There's a vet on display and a technician on display as if on the stage, with a frightened lizard doing what is billed as a "quarantine inspection." So there has to be somebody on display performing some presumably benign procedure every hour that it's open. There are baby animals that have been taken away from their mothers who are in cages; there's a poor dove who is trying to incubate her egg, and she's on display. There's a kinkajou, who is a nocturnal animal -- it actually says nocturnal -- who is trying to sleep in glaring light in a glass case with thousands of gawking people going by. It is the antithesis of respect.

There is a token board that shows that money has come from the Disney Conservation Fund to the Jane Goodall Institute for anti-poaching activity, and for another woman to record the sounds of elephants, and another person in Africa to study the effect of controlled burning on vegetation. But of course you are asked to contribute money when you make purchases to this fund. I don't know if Disney gives beyond that. If they do, the impression you're left with is, oh trust us, we're giving some fob-off money to these enterprises to legitimize our sales pitch. But really, the overwhelming message is that we are feasting off the exploitation. The first sign that I saw said, "The most important thing you can do" -- I'm paraphrasing -- "is to preserve native habitat." How, with a straight face, can you put that sign in a park that has razed all the native American habitat in order to construct an artificial African, or pseudo-African, habitat? It was the first of a host of ironies.

What did you hear in your conversations coming out of Conservation Station?

Not once did I hear anybody say anything empathetic or compassionate, or as if there was an educational discourse going on as a result of anything they'd seen. But that's no surprise because nothing is geared to education. In fact, the only signs that you see have such unerringly banal and pointless information about the species on display. For example, the tortoise. It will say: "Soft shell. This is what the tortoise eats."' That's it. There'll be another animal and it will say they grow to some stupendous weight or height or they're enormously strong. But the most disappointing was the gorilla. Here is a fellow primate, one of the most intelligent animals on the face of the earth with an incredibly complex social system. And what we have is a chalk drawing and a series of photographs of gorillas, and the points that Disney has chosen to highlight solely are how strong the teeth are, how big the teeth are, how powerful the hands are, how huge -- in other words, how you should be afraid of this dissimilar beast. It absolutely lacks empathy at any point. It does not help in human understanding of the other species. They are there to gawk at, to be afraid of, but not to understand and relate to.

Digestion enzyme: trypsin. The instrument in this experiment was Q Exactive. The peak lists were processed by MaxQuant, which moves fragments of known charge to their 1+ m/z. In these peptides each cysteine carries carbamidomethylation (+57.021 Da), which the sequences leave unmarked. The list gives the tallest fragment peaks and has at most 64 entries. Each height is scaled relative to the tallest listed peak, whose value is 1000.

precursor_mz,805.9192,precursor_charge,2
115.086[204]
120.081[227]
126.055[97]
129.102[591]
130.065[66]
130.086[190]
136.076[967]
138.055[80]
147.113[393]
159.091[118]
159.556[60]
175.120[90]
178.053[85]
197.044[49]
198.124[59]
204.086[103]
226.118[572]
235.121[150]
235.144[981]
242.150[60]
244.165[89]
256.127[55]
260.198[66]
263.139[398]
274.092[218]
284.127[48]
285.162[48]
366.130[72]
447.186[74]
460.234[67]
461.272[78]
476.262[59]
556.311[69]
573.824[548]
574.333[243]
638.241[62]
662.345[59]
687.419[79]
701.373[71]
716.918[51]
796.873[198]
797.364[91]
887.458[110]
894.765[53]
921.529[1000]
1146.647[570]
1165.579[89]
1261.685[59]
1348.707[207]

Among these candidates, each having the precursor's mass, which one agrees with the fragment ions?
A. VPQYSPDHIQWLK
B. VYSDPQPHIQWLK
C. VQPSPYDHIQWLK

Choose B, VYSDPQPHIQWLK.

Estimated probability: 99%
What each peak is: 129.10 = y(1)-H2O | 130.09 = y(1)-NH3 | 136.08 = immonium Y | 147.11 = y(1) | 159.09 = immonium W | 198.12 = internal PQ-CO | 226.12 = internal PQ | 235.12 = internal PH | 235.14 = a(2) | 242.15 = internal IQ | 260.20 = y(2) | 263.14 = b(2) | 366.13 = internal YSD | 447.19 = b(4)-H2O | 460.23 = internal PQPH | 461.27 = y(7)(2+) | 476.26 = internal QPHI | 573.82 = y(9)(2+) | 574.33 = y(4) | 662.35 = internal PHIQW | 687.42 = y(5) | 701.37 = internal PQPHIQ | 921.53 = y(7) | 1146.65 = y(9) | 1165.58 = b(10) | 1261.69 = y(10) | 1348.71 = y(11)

Kids who are raised on MTV sit on the safari bus and they go through, they don't learn anything; they see there's a horse with black-and-white stripes -- oh, that's a zebra. And then we have the hokey, very short-lived let's-chase-the-poacher. They have marginalized a problem to deal with the plight of animals in today's world. It's a safe topic for them, because I doubt that very many poachers come through Animal Kingdom, so they can marginalize that activity. They've labeled it as "the single greatest threat to wildlife today," which it is not. Animal-based agriculture is, and they're serving all the animals they can find in North America between two slices of bread. Poaching is the least of the animals' problems, and what can anyone going through this exhibit honestly do about it? They know damn well: Nothing. It's meaningless, and they know it's meaningless, so it's a device, and I resent that because animals are in such trouble.

One of the reasons they're in trouble is because of the captive bird trade, which has decimated the pawpaw populations and the exotic parrot populations of South America and Africa and Asia. And yet all through this park there is a lone bird stuck on somebody's wrist for people to gawk at and performing tricks. And the message is, it's all right for human beings to use these animals for their own amusement, and I think the message is, go to the pet shop and buy one. And that is what caused the whole problem to begin with.